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From The Collaborative International Dictionary of English v.0.48:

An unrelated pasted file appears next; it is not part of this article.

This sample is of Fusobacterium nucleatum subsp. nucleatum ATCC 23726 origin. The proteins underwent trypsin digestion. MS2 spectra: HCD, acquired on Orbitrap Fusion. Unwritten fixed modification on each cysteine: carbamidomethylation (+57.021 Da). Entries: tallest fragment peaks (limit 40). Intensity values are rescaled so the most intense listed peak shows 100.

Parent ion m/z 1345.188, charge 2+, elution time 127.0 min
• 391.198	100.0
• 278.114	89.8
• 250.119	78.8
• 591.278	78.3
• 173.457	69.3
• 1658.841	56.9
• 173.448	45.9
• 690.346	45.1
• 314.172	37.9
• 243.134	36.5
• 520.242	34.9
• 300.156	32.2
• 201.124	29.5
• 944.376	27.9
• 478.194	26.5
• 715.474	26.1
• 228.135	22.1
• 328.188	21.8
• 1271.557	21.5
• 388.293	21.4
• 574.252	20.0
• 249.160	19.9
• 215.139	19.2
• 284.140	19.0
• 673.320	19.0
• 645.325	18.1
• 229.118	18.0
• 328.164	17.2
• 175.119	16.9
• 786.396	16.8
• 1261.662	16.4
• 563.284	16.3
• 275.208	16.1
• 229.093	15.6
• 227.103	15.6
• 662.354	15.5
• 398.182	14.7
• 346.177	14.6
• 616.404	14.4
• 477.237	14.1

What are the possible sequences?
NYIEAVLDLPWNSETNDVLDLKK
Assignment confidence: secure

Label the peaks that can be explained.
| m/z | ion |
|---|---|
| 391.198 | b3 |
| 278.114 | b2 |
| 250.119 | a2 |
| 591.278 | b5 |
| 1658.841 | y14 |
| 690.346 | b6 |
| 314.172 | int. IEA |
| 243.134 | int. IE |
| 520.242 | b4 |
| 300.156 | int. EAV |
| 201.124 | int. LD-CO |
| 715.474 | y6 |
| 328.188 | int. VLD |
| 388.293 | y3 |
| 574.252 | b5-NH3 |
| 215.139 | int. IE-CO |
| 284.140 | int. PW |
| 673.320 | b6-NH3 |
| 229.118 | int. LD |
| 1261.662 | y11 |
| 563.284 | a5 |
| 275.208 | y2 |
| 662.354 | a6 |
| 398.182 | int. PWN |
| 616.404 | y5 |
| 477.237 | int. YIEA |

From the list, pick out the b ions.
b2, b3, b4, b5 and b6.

Sagacious \Sa*ga"cious\, a. [L. sagax, sagacis, akin to sagire to perceive quickly or keenly, and probably to E. seek. See Seek, and cf. Presage.] 1. Of quick sense perceptions; keen-scented; skilled in following a trail. [1913 Webster] Sagacious of his quarry from so far. --Milton. [1913 Webster] 2. Hence, of quick intellectual perceptions; of keen penetration and judgment; discerning and judicious; knowing; far-sighted; shrewd; sage; wise; as, a sagacious man; a sagacious remark. [1913 Webster] Instinct . . . makes them, many times, sagacious above our apprehension. --Dr. H. More. [1913 Webster] Only sagacious heads light on these observations, and reduce them into general propositions. --Locke. [1913 Webster] Syn: See Shrewd. [1913 Webster] -- Sa*ga"cious*ly, adv. -- Sa*ga"cious*ness, n. [1913 Webster]